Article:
14-Discouraging emotions. These are a part of her, and criticizing these can be quite harmful. She will learn to channel them in healthy ways if you give her room. If you accept these, she will learn to trust you and return to you when she needs your help most. These will often be times when you say a prayer of thanks that she asked for your advice during uncertain times.
15-Not letting her take charge at lessons; times she could learn to take responsibility and empower herself. Our very best students come with a list of priorities, exciting questions, and new observations. When the parent stands back and encourages that, we know this kid has a future, and not just in softball.
16-Not letting her speak for herself in other situations, like dealing with coaches. One of our Instructors says, “When you try something and you are wrong, you learn from that mistake and are one step closer to the truth”. She may not handle things in the way you want, but I am amazed at how many times our kids handled things in ways that made me respect them so much. No matter the outcome, that is success.
17-Having her play for a coach who puts winning above player development, and collecting hardware over building character. You want to use my daughter to build your resume’? No. My girl deserves people who will invest in her in ways that will last long after the brass has tarnished.
18-Not letting them play high school or rec ball even if it is something they really want to do because you think it is not in keeping with the course you have charted for her. Sometimes she just needs to have fun and enjoy the game without pressure, making friends along the way. Think of it this way. I had my chance at my life. Maybe I did okay, but I want more than “okay” for her, so perhaps we let her make a few choices and see if she does a little better.
19-Acting like a jerk when you are around the game to the point that it embarrasses her. If you ever look back on something you did or said with regret, imagine how she was feeling. Always try to conduct yourself in ways that she cannot wait to have you meet her friends and members of her team. Let her feel great about the legacy you are leaving her.
20-Thinking you always know what is best for them. Yes, we have to trust our instincts. However, our emotions can cloud our reasoning. You will ride a roller coaster if she chooses to pursue sports with great passion. The best thing we can do for her is to help smooth the peaks and valleys, because too much of either can be tough for a kid to process.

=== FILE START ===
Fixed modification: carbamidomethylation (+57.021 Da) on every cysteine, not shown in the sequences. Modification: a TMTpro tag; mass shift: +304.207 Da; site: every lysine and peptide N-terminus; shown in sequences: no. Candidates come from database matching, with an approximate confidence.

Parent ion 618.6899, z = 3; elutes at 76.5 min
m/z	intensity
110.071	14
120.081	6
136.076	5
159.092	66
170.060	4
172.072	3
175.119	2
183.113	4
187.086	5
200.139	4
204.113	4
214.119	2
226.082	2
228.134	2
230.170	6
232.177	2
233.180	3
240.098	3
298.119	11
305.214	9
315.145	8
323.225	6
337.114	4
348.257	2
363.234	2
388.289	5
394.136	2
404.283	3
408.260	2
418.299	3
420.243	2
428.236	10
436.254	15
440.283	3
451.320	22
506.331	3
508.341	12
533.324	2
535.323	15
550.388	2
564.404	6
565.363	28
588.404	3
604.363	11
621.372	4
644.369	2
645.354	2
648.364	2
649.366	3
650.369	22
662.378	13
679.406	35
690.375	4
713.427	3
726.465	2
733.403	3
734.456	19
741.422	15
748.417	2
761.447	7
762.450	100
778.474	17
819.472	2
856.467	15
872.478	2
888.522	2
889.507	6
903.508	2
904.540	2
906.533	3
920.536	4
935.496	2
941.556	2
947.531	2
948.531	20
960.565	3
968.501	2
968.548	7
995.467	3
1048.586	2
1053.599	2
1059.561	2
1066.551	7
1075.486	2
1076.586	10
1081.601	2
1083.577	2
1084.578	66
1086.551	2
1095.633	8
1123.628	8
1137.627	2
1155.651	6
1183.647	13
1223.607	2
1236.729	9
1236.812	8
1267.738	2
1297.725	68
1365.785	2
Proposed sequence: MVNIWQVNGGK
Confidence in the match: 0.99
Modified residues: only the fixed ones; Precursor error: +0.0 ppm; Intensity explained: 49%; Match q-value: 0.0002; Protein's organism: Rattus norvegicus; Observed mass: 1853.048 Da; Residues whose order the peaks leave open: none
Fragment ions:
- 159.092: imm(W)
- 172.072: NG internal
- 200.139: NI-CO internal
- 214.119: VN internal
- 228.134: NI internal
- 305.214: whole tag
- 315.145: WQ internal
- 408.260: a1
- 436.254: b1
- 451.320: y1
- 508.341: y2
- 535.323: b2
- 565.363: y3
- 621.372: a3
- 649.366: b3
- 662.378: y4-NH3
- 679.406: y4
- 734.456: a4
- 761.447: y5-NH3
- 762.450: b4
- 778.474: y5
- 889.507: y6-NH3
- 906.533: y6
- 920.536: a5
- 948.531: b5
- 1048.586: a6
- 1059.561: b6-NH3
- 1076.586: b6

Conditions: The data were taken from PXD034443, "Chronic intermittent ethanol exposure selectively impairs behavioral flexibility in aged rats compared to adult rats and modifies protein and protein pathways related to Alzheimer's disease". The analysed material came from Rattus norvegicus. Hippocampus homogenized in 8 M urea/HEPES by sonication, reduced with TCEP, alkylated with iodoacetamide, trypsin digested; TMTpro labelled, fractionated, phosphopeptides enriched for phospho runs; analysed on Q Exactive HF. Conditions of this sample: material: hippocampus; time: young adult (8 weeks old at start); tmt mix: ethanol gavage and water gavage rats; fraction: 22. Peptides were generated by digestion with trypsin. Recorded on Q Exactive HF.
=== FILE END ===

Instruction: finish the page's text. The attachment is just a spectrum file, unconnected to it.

Our Instructors are veterans of the game. They have played or coached at every level. We work with, literally, thousands of kids, so we have seen it all. We have seen a multitude of dads who think being tough will make her tougher, so if they are not happy they throw the ball back very hard and even throw it at her feet when displeased. Each one thinks he is clever and is doing something original. It is not new, it is not productive, and it shows that you are probably quite incapable of dealing with your own frustrations.
We see the parents who act nice in front of us, but when they think our back is turned, throw up their hands in disgust because their kid didn’t measure up in some way. Some of them even have secret signals to let her know they are very upset. We see them leave the cage in perfect harmony, but sometimes watch out the window to see how they act when they get to the car. We see parents whine, yell, bribe the kid, or stomp out of the room. And, most of us have suggested that a parent let a kid quit pitching because we see an unhealthy relationship that is only getting worse.
Best of all, we see some incredible relationships. Nothing is more exciting than to see a teenage kid who is totally comfortable with dad or mom, knowing they have their backs, and who realize this is just one aspect of the kid’s life, but if it is important to her, it is important to us. One of our Instructors said she always tried to tell her kid, after every game, “I love watching you play”. Wow. That says so much. I have told this story before, but of all of the games our daughters won, the awards, the successes, one moment will always stick in my mind as the greatest ever. As our younger daughter walked off the field with me after a pitching practice, she said, “Dad, I don’t know if I really like pitching that much. But, I always like practicing because I get to be with you”.
Honestly, I love the game, but the thing I will always remember most is that it gave me a chance to simply be with them, to hear about their day, to talk about their lives, and to listen and see if there were some ways we might do a better job.